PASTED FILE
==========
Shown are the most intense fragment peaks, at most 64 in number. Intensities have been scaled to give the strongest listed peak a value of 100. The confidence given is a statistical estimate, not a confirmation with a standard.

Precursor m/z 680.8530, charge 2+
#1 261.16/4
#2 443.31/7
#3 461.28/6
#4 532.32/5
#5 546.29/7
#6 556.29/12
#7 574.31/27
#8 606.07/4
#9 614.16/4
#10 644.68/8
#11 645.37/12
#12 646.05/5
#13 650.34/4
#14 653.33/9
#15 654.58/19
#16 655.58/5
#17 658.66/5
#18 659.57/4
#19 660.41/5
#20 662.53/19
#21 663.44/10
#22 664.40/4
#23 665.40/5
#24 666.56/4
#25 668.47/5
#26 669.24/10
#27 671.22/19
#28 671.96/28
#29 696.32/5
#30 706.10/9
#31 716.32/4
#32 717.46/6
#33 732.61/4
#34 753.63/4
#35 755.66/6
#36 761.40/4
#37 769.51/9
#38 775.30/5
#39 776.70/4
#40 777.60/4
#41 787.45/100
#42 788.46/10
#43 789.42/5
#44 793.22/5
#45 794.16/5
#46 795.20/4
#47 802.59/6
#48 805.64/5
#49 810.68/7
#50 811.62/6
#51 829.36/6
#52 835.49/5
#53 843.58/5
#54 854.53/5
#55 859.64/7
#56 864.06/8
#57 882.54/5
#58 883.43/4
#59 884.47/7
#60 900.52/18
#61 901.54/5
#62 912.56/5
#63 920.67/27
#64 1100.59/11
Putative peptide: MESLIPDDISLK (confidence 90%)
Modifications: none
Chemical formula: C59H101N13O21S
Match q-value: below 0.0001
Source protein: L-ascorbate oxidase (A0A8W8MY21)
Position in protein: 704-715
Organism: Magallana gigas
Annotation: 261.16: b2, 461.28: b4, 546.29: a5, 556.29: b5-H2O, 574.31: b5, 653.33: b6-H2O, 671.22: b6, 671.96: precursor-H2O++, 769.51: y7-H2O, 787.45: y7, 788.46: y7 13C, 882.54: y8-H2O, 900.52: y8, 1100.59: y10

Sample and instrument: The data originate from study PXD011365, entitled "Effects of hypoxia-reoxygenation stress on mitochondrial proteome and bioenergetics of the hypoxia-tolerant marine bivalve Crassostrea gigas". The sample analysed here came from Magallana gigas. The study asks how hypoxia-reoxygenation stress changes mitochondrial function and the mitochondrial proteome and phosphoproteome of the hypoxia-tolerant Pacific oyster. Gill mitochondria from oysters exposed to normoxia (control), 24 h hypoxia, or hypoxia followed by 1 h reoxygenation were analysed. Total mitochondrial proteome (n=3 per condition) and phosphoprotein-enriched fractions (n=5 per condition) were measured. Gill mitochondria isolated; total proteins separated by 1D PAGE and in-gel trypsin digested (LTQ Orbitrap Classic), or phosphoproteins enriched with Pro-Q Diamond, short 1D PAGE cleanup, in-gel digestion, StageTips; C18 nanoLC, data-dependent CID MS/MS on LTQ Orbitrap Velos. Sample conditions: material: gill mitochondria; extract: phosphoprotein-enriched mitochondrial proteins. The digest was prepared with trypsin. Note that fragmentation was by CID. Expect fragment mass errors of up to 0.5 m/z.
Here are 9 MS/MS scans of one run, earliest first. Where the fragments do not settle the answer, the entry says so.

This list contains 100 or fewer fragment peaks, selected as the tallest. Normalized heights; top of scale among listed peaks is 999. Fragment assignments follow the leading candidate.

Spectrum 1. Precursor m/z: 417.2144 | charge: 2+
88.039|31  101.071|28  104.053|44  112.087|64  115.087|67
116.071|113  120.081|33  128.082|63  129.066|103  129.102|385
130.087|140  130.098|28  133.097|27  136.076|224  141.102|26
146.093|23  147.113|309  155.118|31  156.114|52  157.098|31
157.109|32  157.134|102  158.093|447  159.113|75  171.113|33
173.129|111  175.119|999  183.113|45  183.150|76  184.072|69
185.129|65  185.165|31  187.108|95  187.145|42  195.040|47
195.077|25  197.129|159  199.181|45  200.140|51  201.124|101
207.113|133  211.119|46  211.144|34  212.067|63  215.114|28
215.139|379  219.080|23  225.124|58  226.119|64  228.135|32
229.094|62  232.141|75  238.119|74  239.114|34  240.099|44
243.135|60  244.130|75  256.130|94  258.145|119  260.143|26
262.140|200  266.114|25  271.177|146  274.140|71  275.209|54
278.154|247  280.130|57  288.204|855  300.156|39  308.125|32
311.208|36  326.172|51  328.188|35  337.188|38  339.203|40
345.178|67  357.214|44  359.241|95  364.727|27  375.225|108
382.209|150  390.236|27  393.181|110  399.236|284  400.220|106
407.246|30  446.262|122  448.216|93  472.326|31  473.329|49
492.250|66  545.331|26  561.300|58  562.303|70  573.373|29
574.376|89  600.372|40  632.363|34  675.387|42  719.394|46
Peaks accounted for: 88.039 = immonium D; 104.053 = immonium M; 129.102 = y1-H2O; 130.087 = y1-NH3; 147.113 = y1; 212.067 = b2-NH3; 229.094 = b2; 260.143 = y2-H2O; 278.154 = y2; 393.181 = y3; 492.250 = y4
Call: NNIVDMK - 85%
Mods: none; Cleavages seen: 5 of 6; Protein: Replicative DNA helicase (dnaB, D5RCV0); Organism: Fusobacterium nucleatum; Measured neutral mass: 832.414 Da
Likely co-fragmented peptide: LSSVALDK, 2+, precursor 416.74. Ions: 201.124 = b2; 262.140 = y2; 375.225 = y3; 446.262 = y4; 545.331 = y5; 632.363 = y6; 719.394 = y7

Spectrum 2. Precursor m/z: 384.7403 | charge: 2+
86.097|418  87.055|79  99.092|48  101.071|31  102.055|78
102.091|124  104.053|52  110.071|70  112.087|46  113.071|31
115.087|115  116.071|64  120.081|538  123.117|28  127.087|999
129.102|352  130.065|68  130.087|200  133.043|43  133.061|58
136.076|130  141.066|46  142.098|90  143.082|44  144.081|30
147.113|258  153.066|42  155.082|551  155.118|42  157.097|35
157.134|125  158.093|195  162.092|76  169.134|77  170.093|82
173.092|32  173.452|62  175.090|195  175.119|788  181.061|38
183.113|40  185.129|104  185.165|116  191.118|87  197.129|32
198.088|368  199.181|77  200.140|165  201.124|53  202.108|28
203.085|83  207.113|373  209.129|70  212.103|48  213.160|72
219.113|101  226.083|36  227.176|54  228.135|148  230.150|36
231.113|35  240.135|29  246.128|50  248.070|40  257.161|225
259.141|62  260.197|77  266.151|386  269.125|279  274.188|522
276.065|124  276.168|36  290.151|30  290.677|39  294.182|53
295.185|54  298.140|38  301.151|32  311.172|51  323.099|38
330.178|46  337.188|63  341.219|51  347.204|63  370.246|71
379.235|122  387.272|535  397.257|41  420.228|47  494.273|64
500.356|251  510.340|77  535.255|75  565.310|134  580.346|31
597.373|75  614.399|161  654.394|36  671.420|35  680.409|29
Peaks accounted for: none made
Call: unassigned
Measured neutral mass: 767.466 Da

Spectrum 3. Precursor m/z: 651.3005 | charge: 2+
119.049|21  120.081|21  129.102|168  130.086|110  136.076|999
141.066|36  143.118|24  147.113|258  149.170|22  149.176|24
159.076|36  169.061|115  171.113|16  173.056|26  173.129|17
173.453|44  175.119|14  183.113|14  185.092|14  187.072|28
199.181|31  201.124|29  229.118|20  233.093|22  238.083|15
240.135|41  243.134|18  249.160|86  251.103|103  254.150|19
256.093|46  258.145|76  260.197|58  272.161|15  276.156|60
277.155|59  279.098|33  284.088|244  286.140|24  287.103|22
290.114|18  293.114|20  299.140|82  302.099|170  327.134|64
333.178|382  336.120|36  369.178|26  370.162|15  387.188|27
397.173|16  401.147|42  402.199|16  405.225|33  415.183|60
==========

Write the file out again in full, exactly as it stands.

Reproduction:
Shown are the most intense fragment peaks, at most 64 in number. Intensities have been scaled to give the strongest listed peak a value of 100. The confidence given is a statistical estimate, not a confirmation with a standard.

Precursor m/z 680.8530, charge 2+
#1 261.16/4
#2 443.31/7
#3 461.28/6
#4 532.32/5
#5 546.29/7
#6 556.29/12
#7 574.31/27
#8 606.07/4
#9 614.16/4
#10 644.68/8
#11 645.37/12
#12 646.05/5
#13 650.34/4
#14 653.33/9
#15 654.58/19
#16 655.58/5
#17 658.66/5
#18 659.57/4
#19 660.41/5
#20 662.53/19
#21 663.44/10
#22 664.40/4
#23 665.40/5
#24 666.56/4
#25 668.47/5
#26 669.24/10
#27 671.22/19
#28 671.96/28
#29 696.32/5
#30 706.10/9
#31 716.32/4
#32 717.46/6
#33 732.61/4
#34 753.63/4
#35 755.66/6
#36 761.40/4
#37 769.51/9
#38 775.30/5
#39 776.70/4
#40 777.60/4
#41 787.45/100
#42 788.46/10
#43 789.42/5
#44 793.22/5
#45 794.16/5
#46 795.20/4
#47 802.59/6
#48 805.64/5
#49 810.68/7
#50 811.62/6
#51 829.36/6
#52 835.49/5
#53 843.58/5
#54 854.53/5
#55 859.64/7
#56 864.06/8
#57 882.54/5
#58 883.43/4
#59 884.47/7
#60 900.52/18
#61 901.54/5
#62 912.56/5
#63 920.67/27
#64 1100.59/11
Putative peptide: MESLIPDDISLK (confidence 90%)
Modifications: none
Chemical formula: C59H101N13O21S
Match q-value: below 0.0001
Source protein: L-ascorbate oxidase (A0A8W8MY21)
Position in protein: 704-715
Organism: Magallana gigas
Annotation: 261.16: b2, 461.28: b4, 546.29: a5, 556.29: b5-H2O, 574.31: b5, 653.33: b6-H2O, 671.22: b6, 671.96: precursor-H2O++, 769.51: y7-H2O, 787.45: y7, 788.46: y7 13C, 882.54: y8-H2O, 900.52: y8, 1100.59: y10

Sample and instrument: The data originate from study PXD011365, entitled "Effects of hypoxia-reoxygenation stress on mitochondrial proteome and bioenergetics of the hypoxia-tolerant marine bivalve Crassostrea gigas". The sample analysed here came from Magallana gigas. The study asks how hypoxia-reoxygenation stress changes mitochondrial function and the mitochondrial proteome and phosphoproteome of the hypoxia-tolerant Pacific oyster. Gill mitochondria from oysters exposed to normoxia (control), 24 h hypoxia, or hypoxia followed by 1 h reoxygenation were analysed. Total mitochondrial proteome (n=3 per condition) and phosphoprotein-enriched fractions (n=5 per condition) were measured. Gill mitochondria isolated; total proteins separated by 1D PAGE and in-gel trypsin digested (LTQ Orbitrap Classic), or phosphoproteins enriched with Pro-Q Diamond, short 1D PAGE cleanup, in-gel digestion, StageTips; C18 nanoLC, data-dependent CID MS/MS on LTQ Orbitrap Velos. Sample conditions: material: gill mitochondria; extract: phosphoprotein-enriched mitochondrial proteins. The digest was prepared with trypsin. Note that fragmentation was by CID. Expect fragment mass errors of up to 0.5 m/z.
Here are 9 MS/MS scans of one run, earliest first. Where the fragments do not settle the answer, the entry says so.

This list contains 100 or fewer fragment peaks, selected as the tallest. Normalized heights; top of scale among listed peaks is 999. Fragment assignments follow the leading candidate.

Spectrum 1. Precursor m/z: 417.2144 | charge: 2+
88.039|31  101.071|28  104.053|44  112.087|64  115.087|67
116.071|113  120.081|33  128.082|63  129.066|103  129.102|385
130.087|140  130.098|28  133.097|27  136.076|224  141.102|26
146.093|23  147.113|309  155.118|31  156.114|52  157.098|31
157.109|32  157.134|102  158.093|447  159.113|75  171.113|33
173.129|111  175.119|999  183.113|45  183.150|76  184.072|69
185.129|65  185.165|31  187.108|95  187.145|42  195.040|47
195.077|25  197.129|159  199.181|45  200.140|51  201.124|101
207.113|133  211.119|46  211.144|34  212.067|63  215.114|28
215.139|379  219.080|23  225.124|58  226.119|64  228.135|32
229.094|62  232.141|75  238.119|74  239.114|34  240.099|44
243.135|60  244.130|75  256.130|94  258.145|119  260.143|26
262.140|200  266.114|25  271.177|146  274.140|71  275.209|54
278.154|247  280.130|57  288.204|855  300.156|39  308.125|32
311.208|36  326.172|51  328.188|35  337.188|38  339.203|40
345.178|67  357.214|44  359.241|95  364.727|27  375.225|108
382.209|150  390.236|27  393.181|110  399.236|284  400.220|106
407.246|30  446.262|122  448.216|93  472.326|31  473.329|49
492.250|66  545.331|26  561.300|58  562.303|70  573.373|29
574.376|89  600.372|40  632.363|34  675.387|42  719.394|46
Peaks accounted for: 88.039 = immonium D; 104.053 = immonium M; 129.102 = y1-H2O; 130.087 = y1-NH3; 147.113 = y1; 212.067 = b2-NH3; 229.094 = b2; 260.143 = y2-H2O; 278.154 = y2; 393.181 = y3; 492.250 = y4
Call: NNIVDMK - 85%
Mods: none; Cleavages seen: 5 of 6; Protein: Replicative DNA helicase (dnaB, D5RCV0); Organism: Fusobacterium nucleatum; Measured neutral mass: 832.414 Da
Likely co-fragmented peptide: LSSVALDK, 2+, precursor 416.74. Ions: 201.124 = b2; 262.140 = y2; 375.225 = y3; 446.262 = y4; 545.331 = y5; 632.363 = y6; 719.394 = y7

Spectrum 2. Precursor m/z: 384.7403 | charge: 2+
86.097|418  87.055|79  99.092|48  101.071|31  102.055|78
102.091|124  104.053|52  110.071|70  112.087|46  113.071|31
115.087|115  116.071|64  120.081|538  123.117|28  127.087|999
129.102|352  130.065|68  130.087|200  133.043|43  133.061|58
136.076|130  141.066|46  142.098|90  143.082|44  144.081|30
147.113|258  153.066|42  155.082|551  155.118|42  157.097|35
157.134|125  158.093|195  162.092|76  169.134|77  170.093|82
173.092|32  173.452|62  175.090|195  175.119|788  181.061|38
183.113|40  185.129|104  185.165|116  191.118|87  197.129|32
198.088|368  199.181|77  200.140|165  201.124|53  202.108|28
203.085|83  207.113|373  209.129|70  212.103|48  213.160|72
219.113|101  226.083|36  227.176|54  228.135|148  230.150|36
231.113|35  240.135|29  246.128|50  248.070|40  257.161|225
259.141|62  260.197|77  266.151|386  269.125|279  274.188|522
276.065|124  276.168|36  290.151|30  290.677|39  294.182|53
295.185|54  298.140|38  301.151|32  311.172|51  323.099|38
330.178|46  337.188|63  341.219|51  347.204|63  370.246|71
379.235|122  387.272|535  397.257|41  420.228|47  494.273|64
500.356|251  510.340|77  535.255|75  565.310|134  580.346|31
597.373|75  614.399|161  654.394|36  671.420|35  680.409|29
Peaks accounted for: none made
Call: unassigned
Measured neutral mass: 767.466 Da

Spectrum 3. Precursor m/z: 651.3005 | charge: 2+
119.049|21  120.081|21  129.102|168  130.086|110  136.076|999
141.066|36  143.118|24  147.113|258  149.170|22  149.176|24
159.076|36  169.061|115  171.113|16  173.056|26  173.129|17
173.453|44  175.119|14  183.113|14  185.092|14  187.072|28
199.181|31  201.124|29  229.118|20  233.093|22  238.083|15
240.135|41  243.134|18  249.160|86  251.103|103  254.150|19
256.093|46  258.145|76  260.197|58  272.161|15  276.156|60
277.155|59  279.098|33  284.088|244  286.140|24  287.103|22
290.114|18  293.114|20  299.140|82  302.099|170  327.134|64
333.178|382  336.120|36  369.178|26  370.162|15  387.188|27
397.173|16  401.147|42  402.199|16  405.225|33  415.183|60